• Lawmakers criticize NSA leaker Edward Snowden

    Lawmakers were quick to criticize Edward Snowden, the 29-year old Booz Allen Hamilton employee who disclosed the NSA surveillance program to the Guardian and the Washington Post. House Intelligence Committee chairman Mike Rogers (R-Michigan) said the national security leaks would endanger American lives. Peter King (R-New York), chairman of the Homeland Security subcommittee on Counterintelligence and Terrorism, said of the leaks: “This is a matter of extraordinary consequence to American intelligence.”

  • Second NSA domestic surveillance scheme revealed: data mining from nine U.S. ISPs

    A day after it was revealed that the NSA was collecting communication information on millions of Verizon’s U.S. customers, another NSA domestic surveillance scheme was exposed: the NSA and the FBI have been tapping directly into the central servers of nine leading U.S. Internet service providers for the purpose of harvesting audio, video, photographs, e-mails, documents, and connection logs. The information collected allowed intelligence analysts to track an individual’s movements and contacts over time.

  • Nevada lawmakers fail to restore DHS funds to Las Vegas

    Members of the Nevada congressional delegation were taken aback when they found that Las Vegas would lose DHS funding for anti-terror programs, and immediately began to work their fellow lawmakers on the Hill to add money to DHS security grants to cities. The effort failed, and Las Vegas will have to find other sources of funding for some of the city’s security programs.

  • NSA collecting information on Verizon customers’ communications

    The National Security Agency (NSA) has been collecting massive amounts of “metadata,” or transactional information, on millions of Verizon’s U.S. customers. A court granted the NSA permission to begin information collection on 25 April, stipulating the collection must end by 19 July. The court order instructs Verizon to “continue production on an ongoing daily basis thereafter for the duration of this order.” It specifies that the records to be produced include “session identifying information,” such as “originating and terminating number,” the duration of each call, telephone calling card numbers, trunk identifiers, International Mobile Subscriber Identity (IMSI) number, and “comprehensive communication routing information.”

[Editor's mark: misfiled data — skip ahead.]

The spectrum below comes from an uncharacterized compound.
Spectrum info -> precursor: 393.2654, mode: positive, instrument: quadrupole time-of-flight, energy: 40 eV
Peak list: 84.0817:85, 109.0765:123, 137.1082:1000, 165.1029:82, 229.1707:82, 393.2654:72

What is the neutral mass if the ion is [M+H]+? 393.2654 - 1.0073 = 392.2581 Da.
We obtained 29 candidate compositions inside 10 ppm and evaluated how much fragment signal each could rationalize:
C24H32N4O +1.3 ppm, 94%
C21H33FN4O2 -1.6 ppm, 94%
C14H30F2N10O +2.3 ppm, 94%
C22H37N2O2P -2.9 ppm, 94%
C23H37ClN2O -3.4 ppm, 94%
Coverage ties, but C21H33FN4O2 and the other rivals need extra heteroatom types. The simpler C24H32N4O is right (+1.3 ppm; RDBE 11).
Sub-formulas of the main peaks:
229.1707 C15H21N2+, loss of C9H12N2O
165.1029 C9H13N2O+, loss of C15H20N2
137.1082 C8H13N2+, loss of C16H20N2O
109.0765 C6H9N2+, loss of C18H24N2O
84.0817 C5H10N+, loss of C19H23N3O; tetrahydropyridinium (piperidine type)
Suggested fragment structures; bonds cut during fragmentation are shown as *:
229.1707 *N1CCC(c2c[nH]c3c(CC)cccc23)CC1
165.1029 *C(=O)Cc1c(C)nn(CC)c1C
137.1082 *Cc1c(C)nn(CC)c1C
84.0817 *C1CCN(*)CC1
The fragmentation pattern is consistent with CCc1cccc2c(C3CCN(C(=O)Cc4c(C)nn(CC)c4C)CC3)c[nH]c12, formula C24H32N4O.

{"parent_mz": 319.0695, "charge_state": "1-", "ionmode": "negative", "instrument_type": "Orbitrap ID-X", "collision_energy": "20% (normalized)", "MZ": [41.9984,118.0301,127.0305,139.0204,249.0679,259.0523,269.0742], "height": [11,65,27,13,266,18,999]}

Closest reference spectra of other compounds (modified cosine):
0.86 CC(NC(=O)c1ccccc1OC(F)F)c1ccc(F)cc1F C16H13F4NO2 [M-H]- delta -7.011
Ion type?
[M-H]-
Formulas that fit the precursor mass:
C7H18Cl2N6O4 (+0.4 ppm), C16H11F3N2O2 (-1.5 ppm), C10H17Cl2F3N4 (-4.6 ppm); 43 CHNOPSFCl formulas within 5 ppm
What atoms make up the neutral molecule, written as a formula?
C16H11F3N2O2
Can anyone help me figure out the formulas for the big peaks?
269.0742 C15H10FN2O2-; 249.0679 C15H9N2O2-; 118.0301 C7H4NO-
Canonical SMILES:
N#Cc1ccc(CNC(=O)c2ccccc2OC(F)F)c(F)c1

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  • Rubio will vote against immigration bill unless border security provisions are strengthened

    Senator Marco Rubio (R-Florida) is a member of the bipartisan Gang of Eight group which drafted a comprehensive immigration reform bill. The bill has cleared the Senate Judiciary Committee and will come to the Senate floor next week. Rubio, however, says he would vote against the bill he helped draft unless the border security provisions in the bill are strengthened.

  • Lawmaker wants more Bin Laden documents declassified

    There were so many documents seized by U.S. Special Forces in the 2011 raid on Bin Laden’s compound in Pakistan have been, that official described them as the equivalent of “a small college library,” but two years after the raid, only seventeen documents are public. Representative Mike Rogers (R-Michigan), chairman of the House Intelligence Committee, wants the documents declassified. Leaders of the U.S. intelligence community do not think it is a good idea.

  • Sen. Rubio proposes that Congress, not DHS, devise border security plan

    Senator Marco Rubio (R-Florida), a member of the bipartisan group which drafted the immigration bill which passed the Senate Judiciary Committee and which will be brought to the floor of the Senate next week, is working on a proposal which will dramatically change the approach to devising and assessing border security in the bill. The bill now has DHS entrusted with the responsibility of devising a border security plan and determining whether the plan has been adequately implemented. Rubio proposes that Congress would assume these responsibilities, saying that the current plan for borer security is not robust enough to convince many Republican lawmakers to support the immigration bill.